First, this from a pastor named Scott Eaton in the comment thread of this iMonk post:
Permit me a moment of transparency. As an overweight, 40 year old (in October), graying, unathelic, not so cool pastor who loves Jesus and people and finds his only hope in the gospel, the cross, and grace, your post encouraged me deeply.
Many times I get so discouraged in ministry precisely because I am “not cool.” How stupid is that? Yet, this is the message communicated today. If you are not cool - wearing cool clothes, cool glasses, with cool facial hair, having a cool staff, a cool building, a cool sound system, a cool band, a cool (fill in the blank here) - then you are irrelevant, washed up and ineffective for Christ. It has been enough to make me wonder if, being rather “uncool,” I should continue on in ministry.
But this is foolish and silly. I will not quit the ministry for that reason (I am not that pathetic!). I was called into the ministry by the one who “had no form or majesty that we should look at him, and no beauty that we should desire him.” Additionally, “he was despised and rejected by men; a man of sorrows, and acquainted with grief; and as one from whom men hide their faces he was despised, and we esteemed him not.” Sounds completely “uncool” to me.
And I hope I do not have a “cool” ministry, but a minstry that is empowered by the Holy Spirit, centered upon Christ, focused upon the cross, and glorifying to God. A ministry where the “cool” and “uncool” alike can gather together to worship our crucified and risen Lord. A place where people of diverse social, econcomic and racial backgrounds can come together. A place where the Bible is faithfully taught and Jesus is enthusiastically praised.
Now that would be cool.
Ooo, how I wish more ministers had this same conviction in their calling, that they felt this strongly about things this important.
Relevant ministry is being professionalized into irrelevance, and we need more Scott Eatons, whether cool or uncool, who will live and lead with the Gospel. Who will exalt Jesus above pastorpreneurship.
Secondly, this post at Promises Kept reflecting on the recent revelations about Mother Theresa really struck a chord with me. A long excerpt, attempting to do it justice:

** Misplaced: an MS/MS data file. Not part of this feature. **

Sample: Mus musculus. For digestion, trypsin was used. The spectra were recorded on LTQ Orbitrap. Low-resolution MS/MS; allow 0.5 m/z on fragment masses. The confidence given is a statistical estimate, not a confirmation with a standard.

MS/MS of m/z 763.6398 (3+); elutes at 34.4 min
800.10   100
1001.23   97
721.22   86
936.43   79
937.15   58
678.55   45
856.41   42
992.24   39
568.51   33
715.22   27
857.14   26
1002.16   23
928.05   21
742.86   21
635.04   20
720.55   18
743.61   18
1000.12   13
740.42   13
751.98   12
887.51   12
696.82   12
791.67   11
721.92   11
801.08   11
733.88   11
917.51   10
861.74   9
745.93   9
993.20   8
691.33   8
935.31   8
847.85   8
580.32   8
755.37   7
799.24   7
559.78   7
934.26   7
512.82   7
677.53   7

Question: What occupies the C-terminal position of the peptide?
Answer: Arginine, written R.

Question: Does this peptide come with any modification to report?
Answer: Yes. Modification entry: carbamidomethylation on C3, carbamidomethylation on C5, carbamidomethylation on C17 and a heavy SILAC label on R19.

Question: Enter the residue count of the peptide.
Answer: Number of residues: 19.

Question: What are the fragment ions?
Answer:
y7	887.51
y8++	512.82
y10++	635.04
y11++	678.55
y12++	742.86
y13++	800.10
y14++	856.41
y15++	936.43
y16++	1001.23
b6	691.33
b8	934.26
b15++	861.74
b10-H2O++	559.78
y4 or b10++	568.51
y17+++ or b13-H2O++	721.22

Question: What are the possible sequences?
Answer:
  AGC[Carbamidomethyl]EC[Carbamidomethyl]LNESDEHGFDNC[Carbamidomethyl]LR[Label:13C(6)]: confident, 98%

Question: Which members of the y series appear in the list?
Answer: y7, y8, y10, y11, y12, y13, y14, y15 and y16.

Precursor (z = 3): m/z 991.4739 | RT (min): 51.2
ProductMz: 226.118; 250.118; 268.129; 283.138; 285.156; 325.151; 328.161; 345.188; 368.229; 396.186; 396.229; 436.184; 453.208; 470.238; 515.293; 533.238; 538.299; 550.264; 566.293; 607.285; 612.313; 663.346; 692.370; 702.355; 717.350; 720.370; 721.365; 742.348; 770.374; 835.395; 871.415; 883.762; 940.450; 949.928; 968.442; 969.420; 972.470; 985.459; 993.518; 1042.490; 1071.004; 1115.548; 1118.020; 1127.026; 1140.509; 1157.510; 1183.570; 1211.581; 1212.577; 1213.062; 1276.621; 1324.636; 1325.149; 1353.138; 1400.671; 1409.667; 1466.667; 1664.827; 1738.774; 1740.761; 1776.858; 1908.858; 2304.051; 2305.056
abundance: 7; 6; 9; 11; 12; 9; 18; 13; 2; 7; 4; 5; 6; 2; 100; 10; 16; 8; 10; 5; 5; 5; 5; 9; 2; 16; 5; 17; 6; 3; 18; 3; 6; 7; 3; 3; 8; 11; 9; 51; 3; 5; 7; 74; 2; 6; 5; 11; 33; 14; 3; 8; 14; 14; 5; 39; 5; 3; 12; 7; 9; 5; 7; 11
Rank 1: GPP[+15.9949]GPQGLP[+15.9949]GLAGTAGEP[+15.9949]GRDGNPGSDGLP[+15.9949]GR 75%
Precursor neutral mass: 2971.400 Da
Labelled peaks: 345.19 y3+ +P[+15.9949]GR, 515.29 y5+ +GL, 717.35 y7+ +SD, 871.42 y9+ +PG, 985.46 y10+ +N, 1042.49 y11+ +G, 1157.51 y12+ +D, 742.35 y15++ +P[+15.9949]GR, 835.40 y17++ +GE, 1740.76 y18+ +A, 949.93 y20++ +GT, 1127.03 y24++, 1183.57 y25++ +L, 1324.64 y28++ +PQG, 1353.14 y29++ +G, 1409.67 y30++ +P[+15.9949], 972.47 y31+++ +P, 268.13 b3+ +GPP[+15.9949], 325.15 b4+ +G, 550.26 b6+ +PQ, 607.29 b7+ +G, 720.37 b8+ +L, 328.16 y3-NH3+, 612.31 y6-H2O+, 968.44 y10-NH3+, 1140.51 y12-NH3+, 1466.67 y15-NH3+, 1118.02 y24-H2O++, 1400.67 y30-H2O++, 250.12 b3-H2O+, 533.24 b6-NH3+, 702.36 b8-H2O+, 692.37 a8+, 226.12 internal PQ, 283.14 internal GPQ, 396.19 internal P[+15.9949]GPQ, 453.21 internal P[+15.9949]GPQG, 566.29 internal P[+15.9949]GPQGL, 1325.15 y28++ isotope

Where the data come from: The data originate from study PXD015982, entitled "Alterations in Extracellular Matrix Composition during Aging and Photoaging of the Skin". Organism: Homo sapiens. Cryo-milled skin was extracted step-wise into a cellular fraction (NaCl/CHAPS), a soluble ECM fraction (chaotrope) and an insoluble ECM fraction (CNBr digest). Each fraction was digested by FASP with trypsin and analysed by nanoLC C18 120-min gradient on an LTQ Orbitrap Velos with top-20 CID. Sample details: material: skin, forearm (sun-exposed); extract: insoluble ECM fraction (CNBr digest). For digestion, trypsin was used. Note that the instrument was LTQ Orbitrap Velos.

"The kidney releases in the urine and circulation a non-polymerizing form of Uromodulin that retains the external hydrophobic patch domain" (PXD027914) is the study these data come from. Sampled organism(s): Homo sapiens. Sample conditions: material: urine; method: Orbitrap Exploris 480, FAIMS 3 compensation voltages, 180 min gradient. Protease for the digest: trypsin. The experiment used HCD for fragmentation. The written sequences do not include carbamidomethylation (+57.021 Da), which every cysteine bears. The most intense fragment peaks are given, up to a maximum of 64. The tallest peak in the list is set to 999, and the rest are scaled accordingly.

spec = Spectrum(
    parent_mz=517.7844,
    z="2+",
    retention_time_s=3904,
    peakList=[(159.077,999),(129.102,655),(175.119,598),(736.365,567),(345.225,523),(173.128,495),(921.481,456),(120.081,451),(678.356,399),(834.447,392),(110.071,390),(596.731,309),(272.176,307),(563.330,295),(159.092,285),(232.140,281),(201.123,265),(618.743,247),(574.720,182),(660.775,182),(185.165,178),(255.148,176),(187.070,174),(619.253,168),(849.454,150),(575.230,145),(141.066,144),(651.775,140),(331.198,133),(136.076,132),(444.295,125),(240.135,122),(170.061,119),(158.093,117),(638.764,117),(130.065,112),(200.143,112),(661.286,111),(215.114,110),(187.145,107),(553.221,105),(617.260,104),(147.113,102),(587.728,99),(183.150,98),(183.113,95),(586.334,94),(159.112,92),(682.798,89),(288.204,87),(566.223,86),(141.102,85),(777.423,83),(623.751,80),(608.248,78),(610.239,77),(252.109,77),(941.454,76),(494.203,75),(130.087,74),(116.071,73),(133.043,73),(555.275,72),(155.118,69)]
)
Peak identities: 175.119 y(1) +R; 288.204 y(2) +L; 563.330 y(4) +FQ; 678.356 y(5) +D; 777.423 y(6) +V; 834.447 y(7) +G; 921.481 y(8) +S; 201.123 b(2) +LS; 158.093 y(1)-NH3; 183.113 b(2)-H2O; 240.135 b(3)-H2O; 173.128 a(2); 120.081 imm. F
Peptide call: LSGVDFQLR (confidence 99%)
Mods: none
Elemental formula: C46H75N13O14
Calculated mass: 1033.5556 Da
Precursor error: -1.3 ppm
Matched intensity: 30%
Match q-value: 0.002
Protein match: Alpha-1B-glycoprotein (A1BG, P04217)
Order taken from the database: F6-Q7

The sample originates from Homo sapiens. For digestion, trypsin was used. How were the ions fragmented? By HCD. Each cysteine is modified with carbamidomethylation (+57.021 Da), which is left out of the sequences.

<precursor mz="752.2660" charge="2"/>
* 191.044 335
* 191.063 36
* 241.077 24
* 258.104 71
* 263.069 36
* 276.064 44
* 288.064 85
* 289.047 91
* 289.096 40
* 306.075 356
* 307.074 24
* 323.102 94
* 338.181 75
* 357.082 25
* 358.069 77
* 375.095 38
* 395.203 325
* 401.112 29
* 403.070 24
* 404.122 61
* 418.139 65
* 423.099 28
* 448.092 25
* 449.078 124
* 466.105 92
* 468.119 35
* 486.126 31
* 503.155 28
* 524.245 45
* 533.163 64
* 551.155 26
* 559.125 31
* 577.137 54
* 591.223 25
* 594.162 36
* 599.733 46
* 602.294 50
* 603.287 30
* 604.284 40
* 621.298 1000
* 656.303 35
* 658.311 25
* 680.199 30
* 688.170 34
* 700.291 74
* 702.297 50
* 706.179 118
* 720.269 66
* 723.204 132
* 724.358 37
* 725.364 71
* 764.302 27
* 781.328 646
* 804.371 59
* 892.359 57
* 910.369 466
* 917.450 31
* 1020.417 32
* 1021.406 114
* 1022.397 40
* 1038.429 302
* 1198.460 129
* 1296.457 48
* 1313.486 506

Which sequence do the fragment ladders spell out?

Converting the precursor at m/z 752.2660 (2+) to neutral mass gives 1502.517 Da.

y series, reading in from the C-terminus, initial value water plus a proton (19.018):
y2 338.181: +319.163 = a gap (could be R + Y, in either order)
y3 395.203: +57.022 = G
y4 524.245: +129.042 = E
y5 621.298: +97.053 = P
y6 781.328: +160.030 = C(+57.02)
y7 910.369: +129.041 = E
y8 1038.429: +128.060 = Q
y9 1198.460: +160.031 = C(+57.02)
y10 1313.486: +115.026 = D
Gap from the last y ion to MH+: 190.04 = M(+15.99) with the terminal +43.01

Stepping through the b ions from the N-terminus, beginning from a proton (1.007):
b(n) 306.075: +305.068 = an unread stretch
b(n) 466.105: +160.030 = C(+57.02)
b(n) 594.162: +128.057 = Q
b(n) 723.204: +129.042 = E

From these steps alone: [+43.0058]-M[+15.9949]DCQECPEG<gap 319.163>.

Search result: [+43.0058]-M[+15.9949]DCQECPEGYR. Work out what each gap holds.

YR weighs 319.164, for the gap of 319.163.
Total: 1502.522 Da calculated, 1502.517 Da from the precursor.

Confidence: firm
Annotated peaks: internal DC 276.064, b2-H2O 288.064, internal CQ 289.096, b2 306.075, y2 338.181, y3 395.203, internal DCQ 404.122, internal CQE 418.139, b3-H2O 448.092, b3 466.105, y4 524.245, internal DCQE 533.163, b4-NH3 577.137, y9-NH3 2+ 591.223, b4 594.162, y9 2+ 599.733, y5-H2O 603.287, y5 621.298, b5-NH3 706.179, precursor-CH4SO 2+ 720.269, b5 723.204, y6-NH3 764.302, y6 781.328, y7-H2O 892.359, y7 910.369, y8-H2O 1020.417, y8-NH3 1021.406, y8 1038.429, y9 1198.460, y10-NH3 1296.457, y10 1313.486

But in all the discussion and debate I have read over the last few days I have two other concerns; both of which point, I believe, to our tendency towards self-righteousness or gracelessness. The first concern has already been discussed many times: there is the loud cry of many that Mother Teresa must have been a true Christian, because look at all the amazing self-sacrificing work she did.
Forget about how this relates to any particular individual, including Mother Teresa. Simply look with me at where that statement points. We are pointing at her work. Her labor. Her sacrifice. Her earnestness.
The Gospel points us to Christ’s work, Christ’s sacrifice, Christ’s merit. There is a great difference.
Jesus told us to “let your light so shine before men that they may see your good work and glorify your Father who is heaven”. So we do draw attention to our deeds (they see our good work). Well, then, how do they glorify our Father, and not us, for the good work? There must be words accompanying our workings, words full of the gospel, words full of how our work is a response to his work, how our faith is a response to his Promise, how our fruit is the fruit of the cross and the resurrection and the hope brought to birth and life in Jesus Christ. If, at the end of our lives people are amazed at our endless self-sacrifice and pouring out of ourselves for others, and this what they see and talk about… we will have failed the gospel.
The second concern is perhaps even more serious: there is a tendency in us — if we are honest — to rejoice in the weakness and failings of others. There are some that are quick to draw attention to this soul-struggle that is highlighted, and to say, “I told you so.” We spend our lives comparing and contrasting our standing with that of others. Pastors look at other pastors leading bigger churches and having a “more successful” ministry, and privately think “I’m actually better than he is, if only I had an opportunity to preach to thousands, they would know that. But I face evil opposition instead. My people don’t realize how blessed they are.” And with that mindset, we actually have inner rejoicing when that “more successful” pastor is caught in a scandal. “See, I knew I was better all along. Now maybe my people will appreciate me more.” Others must fall if we are to be raised. And our masks and robes must be carefully worn so that the status we have achieved is not defaced or lessened.
Our merit must be recognized.
I know all too well of what I speak. It’s the idolatry that has run amok in my own life and soul, causing so much destruction; the idolatry that still visits far too often.
It is Pharisaism, pride, and self-righteousness.
Our people need to appreciate Jesus more. His merit. His grace. Not us, not me, not you…and not any other saint. And there is no joy in the sorrows of others. The fact that Mother Teresa struggled in her faith says nothing about the quality, for good or ill, of our own doctrine or the positioning of our ministry. Do those who encounter our ministry encounter the God of mighty works who defeats all our idols and draws all our love? This is the question for us.
Draw attention to the gospel, to the God who is with us in Jesus Christ. Draw out the redemption, the Rescue, that is achieved for souls in darkness when Christ calls from the cross, “Why are you so far from saving me?” and thus achieves for his people the sure hope that they are heard, they cannot be forsaken, they are transplanted into the kingdom of light.
To God be the glory.